Can we just stop and talk about this for a minute?
Thresh doesn’t make an alliance. Thresh doesn’t waste time liking her. Thresh knows that either he must kill her or she must kill him for one of them to win.
But this is the only way he can repay her for protecting Rue when he couldn’t. It’s the only way he can repay her for honoring Rue when he couldn’t. He honors her by sparing her friend, the girl who would have died for her.
The revolution really doesn’t start with Katniss.
It starts with Rue.
This is exactly the point I’ve been trying to make for years. Okay, so the revolution gets it’s kindling with Katniss. She volunteers, well that’s new, she rebels in the display of talents by shooting the apple. This triggers her perfect score, okay. These aren’t really “Revolutionary” though.
It’s not even revolutionary when Peeta professes his love, because, let’s face it, the rules of the game haven’t changed. They’re still just two kids who would have to KILL each other to win. Without a doubt, it would bring some interest to the games, so the Capitol makes propaganda about it. The “Star Crossed Lovers” in a game of life and death.
But what changes the game is Rue. Right away from her introduction in the books we know Rue is going to be somewhat of a big deal. She was compared to the most important character to Katniss, Prim, so that’s a huge indicator. She’s small, young, she’s what Prim would have been.
So Katniss instantly feels a subconscious pull toward her.
When they meet in the trees, Katniss could have killed Rue easily, and Rue probably could have pulled a sneak attack or alerted the Careers of Katniss’s presence. Instead, Rue points out the Tracker Jacker nest.
Then it escalates, Rue and Katniss become an odd team, they’re an alliance, which is never new in the Hunger Games, as forming teams and then betraying them at the end seems to be a common, but there’s is different. It’s close, it’s sisterly, protective.
And then Rue get’s impaled. Katniss kills her first tribute with ease after that. Comparing it to hunting game. Katniss holds Rue, she cries, and then she sings. She sings for Rue a song of promised safety and warmth, something completely absent in the arena.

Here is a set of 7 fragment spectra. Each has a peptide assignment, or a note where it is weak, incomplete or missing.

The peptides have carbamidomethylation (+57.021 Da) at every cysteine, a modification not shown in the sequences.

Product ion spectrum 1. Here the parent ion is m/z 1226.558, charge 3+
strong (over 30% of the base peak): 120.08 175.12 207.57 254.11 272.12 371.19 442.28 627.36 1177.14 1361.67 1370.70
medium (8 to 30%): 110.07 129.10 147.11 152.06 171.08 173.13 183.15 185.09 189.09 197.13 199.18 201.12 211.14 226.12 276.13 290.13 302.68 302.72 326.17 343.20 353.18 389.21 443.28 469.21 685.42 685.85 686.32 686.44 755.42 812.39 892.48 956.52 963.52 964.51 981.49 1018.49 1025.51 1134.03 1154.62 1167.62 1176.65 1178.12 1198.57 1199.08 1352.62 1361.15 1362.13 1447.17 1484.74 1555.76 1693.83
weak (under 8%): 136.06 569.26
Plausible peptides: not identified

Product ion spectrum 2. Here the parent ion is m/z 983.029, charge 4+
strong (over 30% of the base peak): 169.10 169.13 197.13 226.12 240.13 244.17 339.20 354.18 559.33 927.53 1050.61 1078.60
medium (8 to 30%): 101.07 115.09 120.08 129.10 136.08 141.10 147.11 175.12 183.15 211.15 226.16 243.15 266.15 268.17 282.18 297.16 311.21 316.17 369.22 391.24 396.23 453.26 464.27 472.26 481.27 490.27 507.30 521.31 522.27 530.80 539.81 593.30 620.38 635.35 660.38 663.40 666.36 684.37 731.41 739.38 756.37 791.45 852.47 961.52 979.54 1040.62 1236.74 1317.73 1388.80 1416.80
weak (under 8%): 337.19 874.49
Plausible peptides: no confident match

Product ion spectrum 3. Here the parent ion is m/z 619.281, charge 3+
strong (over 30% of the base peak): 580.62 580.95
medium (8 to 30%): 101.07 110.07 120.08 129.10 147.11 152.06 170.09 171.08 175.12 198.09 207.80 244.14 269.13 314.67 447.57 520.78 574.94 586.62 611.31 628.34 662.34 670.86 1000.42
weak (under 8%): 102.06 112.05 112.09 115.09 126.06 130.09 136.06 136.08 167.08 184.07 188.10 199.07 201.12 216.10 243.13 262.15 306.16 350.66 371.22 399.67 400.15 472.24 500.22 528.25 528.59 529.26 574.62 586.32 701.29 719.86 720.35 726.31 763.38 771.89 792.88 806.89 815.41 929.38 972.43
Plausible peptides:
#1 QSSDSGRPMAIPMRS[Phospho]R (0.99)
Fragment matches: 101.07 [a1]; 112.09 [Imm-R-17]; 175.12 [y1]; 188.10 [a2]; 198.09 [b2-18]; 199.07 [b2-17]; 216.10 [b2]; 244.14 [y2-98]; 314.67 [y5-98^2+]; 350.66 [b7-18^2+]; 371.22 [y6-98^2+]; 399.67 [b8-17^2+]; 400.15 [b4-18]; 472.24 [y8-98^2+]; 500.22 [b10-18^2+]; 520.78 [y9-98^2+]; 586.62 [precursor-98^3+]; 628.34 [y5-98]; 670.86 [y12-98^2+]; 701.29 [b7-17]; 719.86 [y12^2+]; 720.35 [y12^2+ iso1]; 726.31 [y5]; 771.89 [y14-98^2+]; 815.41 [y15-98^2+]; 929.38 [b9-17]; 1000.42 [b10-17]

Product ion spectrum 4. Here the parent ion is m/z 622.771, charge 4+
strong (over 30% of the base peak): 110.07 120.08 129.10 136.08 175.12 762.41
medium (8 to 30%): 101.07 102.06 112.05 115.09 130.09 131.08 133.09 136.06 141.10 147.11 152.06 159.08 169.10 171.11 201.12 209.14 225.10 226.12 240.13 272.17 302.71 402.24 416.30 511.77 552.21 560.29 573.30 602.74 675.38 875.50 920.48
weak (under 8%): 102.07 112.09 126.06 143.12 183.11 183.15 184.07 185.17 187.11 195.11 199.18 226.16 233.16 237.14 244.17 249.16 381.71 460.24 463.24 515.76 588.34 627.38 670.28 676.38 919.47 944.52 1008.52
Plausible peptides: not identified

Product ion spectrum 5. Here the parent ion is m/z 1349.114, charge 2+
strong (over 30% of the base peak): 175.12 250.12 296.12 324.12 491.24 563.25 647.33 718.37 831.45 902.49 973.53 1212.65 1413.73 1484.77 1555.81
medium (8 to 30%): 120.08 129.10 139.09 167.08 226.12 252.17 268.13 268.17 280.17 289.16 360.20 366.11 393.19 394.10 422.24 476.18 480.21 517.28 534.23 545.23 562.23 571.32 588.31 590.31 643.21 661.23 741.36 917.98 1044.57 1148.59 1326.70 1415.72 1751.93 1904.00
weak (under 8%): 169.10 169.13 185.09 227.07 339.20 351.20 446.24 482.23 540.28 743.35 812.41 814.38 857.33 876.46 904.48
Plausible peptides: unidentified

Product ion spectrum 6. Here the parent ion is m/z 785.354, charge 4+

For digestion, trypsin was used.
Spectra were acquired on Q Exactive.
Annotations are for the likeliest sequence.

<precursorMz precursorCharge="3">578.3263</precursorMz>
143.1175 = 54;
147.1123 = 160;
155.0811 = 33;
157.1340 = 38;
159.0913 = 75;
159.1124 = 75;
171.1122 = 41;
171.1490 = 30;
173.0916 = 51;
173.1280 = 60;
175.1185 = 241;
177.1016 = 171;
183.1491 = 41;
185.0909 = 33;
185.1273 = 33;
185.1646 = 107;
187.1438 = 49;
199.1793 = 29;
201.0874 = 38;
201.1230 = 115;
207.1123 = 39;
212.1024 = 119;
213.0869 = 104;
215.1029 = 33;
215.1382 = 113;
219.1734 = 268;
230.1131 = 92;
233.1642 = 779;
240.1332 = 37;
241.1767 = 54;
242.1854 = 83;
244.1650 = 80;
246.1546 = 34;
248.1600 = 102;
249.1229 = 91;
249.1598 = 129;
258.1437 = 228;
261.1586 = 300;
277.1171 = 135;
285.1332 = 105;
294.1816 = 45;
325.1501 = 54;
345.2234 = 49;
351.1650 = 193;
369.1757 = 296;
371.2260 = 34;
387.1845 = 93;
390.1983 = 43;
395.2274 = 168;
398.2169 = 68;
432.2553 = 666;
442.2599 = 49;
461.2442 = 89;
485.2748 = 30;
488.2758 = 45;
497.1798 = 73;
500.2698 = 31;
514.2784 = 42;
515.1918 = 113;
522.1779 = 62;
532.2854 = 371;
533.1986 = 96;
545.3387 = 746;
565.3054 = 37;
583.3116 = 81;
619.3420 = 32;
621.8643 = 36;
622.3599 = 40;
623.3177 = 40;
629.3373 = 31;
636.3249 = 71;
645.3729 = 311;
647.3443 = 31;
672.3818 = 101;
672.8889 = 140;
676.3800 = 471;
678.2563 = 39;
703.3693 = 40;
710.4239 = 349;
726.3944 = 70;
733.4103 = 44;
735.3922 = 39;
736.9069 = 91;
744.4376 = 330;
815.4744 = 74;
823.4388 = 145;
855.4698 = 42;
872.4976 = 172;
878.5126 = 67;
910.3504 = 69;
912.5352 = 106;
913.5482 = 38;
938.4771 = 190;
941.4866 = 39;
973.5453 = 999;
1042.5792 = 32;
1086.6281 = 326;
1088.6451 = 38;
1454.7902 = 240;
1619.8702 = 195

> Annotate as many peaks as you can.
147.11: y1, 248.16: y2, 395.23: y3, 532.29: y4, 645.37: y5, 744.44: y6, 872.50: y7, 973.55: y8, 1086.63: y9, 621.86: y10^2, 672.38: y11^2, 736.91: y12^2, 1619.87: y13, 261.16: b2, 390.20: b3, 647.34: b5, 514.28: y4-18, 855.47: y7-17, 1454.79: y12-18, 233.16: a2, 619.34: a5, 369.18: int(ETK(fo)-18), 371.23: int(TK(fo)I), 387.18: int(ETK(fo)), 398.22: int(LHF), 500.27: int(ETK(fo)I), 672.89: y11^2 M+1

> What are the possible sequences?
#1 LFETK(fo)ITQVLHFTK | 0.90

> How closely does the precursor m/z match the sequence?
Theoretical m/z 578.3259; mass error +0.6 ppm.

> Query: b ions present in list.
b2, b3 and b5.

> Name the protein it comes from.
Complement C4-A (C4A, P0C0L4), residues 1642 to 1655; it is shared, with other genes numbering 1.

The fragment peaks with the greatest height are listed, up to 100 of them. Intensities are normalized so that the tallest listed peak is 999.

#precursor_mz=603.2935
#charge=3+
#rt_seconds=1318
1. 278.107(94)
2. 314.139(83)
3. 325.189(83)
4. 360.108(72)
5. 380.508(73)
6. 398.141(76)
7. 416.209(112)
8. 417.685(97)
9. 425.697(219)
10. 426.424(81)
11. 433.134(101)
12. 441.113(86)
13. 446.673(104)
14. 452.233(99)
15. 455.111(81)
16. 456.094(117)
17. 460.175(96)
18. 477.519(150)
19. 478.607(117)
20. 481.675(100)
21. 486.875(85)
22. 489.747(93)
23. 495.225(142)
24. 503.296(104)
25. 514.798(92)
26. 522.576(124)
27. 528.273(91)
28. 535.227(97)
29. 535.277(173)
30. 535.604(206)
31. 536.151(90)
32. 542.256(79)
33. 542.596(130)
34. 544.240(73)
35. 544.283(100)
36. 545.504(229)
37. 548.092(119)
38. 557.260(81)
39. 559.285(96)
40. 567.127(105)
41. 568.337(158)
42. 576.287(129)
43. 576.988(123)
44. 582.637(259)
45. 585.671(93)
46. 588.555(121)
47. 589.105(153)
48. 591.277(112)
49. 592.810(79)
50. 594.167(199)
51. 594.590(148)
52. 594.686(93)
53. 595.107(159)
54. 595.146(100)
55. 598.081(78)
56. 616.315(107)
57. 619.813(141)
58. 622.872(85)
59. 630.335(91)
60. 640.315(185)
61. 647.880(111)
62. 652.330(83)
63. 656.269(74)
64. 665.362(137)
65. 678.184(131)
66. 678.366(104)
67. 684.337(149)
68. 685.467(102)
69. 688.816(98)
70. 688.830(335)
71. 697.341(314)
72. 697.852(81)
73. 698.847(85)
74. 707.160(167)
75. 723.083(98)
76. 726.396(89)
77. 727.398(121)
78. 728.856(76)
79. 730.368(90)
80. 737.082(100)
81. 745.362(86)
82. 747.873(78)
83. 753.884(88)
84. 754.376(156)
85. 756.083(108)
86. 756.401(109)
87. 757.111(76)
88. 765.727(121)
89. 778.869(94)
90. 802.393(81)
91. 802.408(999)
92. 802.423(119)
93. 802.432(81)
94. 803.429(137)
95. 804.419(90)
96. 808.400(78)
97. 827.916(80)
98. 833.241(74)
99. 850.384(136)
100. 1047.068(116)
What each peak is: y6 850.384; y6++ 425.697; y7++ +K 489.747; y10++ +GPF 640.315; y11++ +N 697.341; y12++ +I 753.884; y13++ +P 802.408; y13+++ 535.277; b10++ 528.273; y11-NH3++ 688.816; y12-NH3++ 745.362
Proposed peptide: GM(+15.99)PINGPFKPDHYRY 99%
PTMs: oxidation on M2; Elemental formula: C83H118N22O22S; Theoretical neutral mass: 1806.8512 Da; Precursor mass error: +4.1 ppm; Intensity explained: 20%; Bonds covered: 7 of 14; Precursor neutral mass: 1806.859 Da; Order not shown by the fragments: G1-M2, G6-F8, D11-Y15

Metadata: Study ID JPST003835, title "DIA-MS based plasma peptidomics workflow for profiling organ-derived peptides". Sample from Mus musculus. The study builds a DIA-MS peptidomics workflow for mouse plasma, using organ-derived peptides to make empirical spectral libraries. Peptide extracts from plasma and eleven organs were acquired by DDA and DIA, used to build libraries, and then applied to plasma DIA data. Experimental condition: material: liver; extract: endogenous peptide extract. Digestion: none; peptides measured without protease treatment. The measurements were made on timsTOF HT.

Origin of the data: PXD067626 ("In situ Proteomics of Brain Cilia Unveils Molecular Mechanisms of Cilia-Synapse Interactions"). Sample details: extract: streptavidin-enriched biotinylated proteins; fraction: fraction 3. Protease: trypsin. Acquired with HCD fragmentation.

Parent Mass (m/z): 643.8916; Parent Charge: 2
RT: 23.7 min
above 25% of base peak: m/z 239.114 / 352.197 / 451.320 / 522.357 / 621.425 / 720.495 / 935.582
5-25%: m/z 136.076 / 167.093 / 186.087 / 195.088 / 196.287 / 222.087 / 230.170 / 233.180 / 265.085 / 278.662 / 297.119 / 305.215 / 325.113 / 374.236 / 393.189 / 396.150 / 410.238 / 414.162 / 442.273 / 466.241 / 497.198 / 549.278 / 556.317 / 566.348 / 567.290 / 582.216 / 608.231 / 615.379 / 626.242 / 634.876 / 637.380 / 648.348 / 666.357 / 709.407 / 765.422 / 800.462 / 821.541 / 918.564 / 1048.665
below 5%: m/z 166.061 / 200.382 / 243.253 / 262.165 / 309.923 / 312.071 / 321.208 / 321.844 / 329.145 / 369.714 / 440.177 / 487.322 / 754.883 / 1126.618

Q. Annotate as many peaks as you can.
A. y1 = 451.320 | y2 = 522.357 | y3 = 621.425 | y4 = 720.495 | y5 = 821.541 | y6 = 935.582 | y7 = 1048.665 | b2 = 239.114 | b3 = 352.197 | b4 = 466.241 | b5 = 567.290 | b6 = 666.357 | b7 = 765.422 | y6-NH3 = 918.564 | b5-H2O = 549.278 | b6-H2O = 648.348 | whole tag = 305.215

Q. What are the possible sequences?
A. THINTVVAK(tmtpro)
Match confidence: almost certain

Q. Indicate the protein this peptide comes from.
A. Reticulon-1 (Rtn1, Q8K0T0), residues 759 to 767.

And this is where the metaphorical canon fires. Katniss could have left Rue, the hovercraft would have been along to pick her up, but she can’t. She’s morally obligated to love this girl as much as possible. And this is where the revolution starts.
She honors the dead. She honors a dead tribute from a district she’d never seen, a person she’d known for only a short period of time. But she throws away Hunger Games norms. She rejects them completely.
In the Hunger Games you’re supposed to kill mercilessly and leave the victims for the plain box they’re shipped home in.
Katniss gives Rue a funeral in the Games, she decorates the body, she makes it look like Rue is sleeping. Like no harm had come. Katniss just ignited the coals that Rue had placed.
Rue’s District sends a parachute. Homemade bread.
Then Thresh kills Clove and distracts Cato by taking his bag.
The fire is going now, and the actions in Catching Fire are even more obvious.
The Speech for Rue. Peeta’s painting. Everything eludes back to this one little girl who became Katniss’s family.
So the revolution never started with Katniss, she was just the tinder for Rue’s ignition.
Rue was the real Mockingjay.
The rebellion was started because the innocence of a black girl was defiled.
That is a powerful statement that a lot of people gloss over for this book